By John Ruberry

Now that we have entered the first full day of President Donald Trump’s second year in office it’s a good time to ask this question.

Is Trump a conservative?

“Yes,” is my firm answer.

Fascinatingly, Trump doesn’t talk about conservatism much, nor did he as a candidate. Contrast the president with the dozens of Republicans elected to Congress since the Tea Party wave of 2010 who talked a tough game on issues such as ObamaCare, illegal immigration, and shrinking the government. But once in power, many of these GOPers backed away from strong conservative stances on those issues.

But here we have a president in Trump who didn’t campaign as a conservative but who is governing as one.

Trump’s first major move in office was to nominate Neil Gorsuch to replace Antonin Scalia on the Supreme Court. So far Gorsuch has been a solid conservative voice on the nation’s highest court. While there have been some qualification issues on a few district court nominees, the president has nominated a solid group of conservative jurists on the district and appellate levels. As for the latter, Trump set a record for the most appellate nominees confirmed in a first year of office.

Our military, with the aid of allies, has had great success against the Islamic State, to the point where we can say that it’s likely that ISIS has been defeated. A strong national defense is the backbone of any conservative playbook.

After six months in office Barack Obama added 60,000 employees to the federal payroll. Under Trump the size of the federal workforce is shrinking.

Amazingly, Trump is exceeding even Ronald Reagan’s pace in slashing regulations.

And last month the Republican tax cut bill was signed into law–which has already fattened the wallets of Americans. Included in that bill was the elimination of the unpopular ObamaCare individual mandate, which may lead to the unraveling of the signature law of Trump’s predecessor.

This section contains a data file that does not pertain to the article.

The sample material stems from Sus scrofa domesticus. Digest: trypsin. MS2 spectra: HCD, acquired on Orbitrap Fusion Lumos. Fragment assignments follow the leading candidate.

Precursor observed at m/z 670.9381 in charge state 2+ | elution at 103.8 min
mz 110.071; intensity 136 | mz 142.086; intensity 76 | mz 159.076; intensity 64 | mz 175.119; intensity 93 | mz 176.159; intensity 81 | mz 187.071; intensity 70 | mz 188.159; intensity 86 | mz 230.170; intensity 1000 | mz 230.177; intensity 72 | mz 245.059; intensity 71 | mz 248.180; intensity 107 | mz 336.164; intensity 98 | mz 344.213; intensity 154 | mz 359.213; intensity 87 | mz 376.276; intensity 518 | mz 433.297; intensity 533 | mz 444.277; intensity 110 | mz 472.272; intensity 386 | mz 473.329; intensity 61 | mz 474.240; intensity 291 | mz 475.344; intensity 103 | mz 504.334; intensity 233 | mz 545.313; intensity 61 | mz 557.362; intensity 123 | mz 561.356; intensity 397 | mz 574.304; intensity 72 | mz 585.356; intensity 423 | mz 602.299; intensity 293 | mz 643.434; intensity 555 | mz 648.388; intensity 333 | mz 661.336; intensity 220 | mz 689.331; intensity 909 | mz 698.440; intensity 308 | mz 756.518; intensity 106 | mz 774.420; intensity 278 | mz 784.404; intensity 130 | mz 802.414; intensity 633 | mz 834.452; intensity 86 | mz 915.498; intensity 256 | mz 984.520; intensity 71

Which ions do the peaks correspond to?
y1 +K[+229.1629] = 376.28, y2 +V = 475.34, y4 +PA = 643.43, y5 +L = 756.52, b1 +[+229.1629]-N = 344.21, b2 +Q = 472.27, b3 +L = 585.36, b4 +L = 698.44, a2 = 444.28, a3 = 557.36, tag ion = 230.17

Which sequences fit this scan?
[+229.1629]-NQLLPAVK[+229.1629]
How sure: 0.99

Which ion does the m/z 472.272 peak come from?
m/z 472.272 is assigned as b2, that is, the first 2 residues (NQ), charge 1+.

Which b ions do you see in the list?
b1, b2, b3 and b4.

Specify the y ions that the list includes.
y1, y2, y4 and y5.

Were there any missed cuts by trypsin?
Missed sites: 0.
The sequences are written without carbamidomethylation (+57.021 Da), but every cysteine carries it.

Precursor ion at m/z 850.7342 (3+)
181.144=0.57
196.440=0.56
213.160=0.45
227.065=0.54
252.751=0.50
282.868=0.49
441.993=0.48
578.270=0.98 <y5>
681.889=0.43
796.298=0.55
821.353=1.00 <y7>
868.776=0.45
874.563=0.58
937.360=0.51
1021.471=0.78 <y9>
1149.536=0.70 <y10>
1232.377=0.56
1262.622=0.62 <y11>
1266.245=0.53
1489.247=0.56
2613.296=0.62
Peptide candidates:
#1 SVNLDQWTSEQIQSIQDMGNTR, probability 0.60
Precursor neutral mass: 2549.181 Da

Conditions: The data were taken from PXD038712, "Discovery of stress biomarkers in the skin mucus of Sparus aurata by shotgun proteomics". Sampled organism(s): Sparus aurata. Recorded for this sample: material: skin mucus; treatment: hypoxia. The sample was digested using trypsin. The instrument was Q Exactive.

The cut in regulations and taxes have spurred an unprecedented rally in the stock market since Trump’s election.

Yesterday, although by video hook-up, Trump became the first president to address the annual March for Life rally.

On his radio show last year Mark Levin called Trump “the most conservative president since Reagan.”

As he is on so many things, Levin is correct.

America has a conservative president again—one who didn’t campaign as one.

It’s an inconsistency I can live with happily.

Today there is a government shutdown–why? Because Trump is standing up for conservative policies.

John Ruberry regularly blogs at Marathon Pundit.

Update: Instalance, welcome all, take a peek round find out why Trump & the GOP will do fine in november as evidenced by a single chart here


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Federal regulations place an enormous burden on our economy.  They are strangling every individual and business with red tape.  Earlier this year the Competitive Enterprise Institute released this report detailing the exact size of this regulatory nightmare.  Here are some highlights from that report.

  • The total cost of regulatory compliance for 2015 alone was $1.885 trillion
  • The cost per household that year was $15000
  • 80000 pages of federal rules and regulations were added to the federal register that year
  • There are about 60 different federal agencies writing regulations

The vast majority of these regulations violate several fundamental clauses of the United States Constitution.

All of these regulations are written by departments of the Executive Branch or by independent agencies.  This violates Article I Section 1 which states: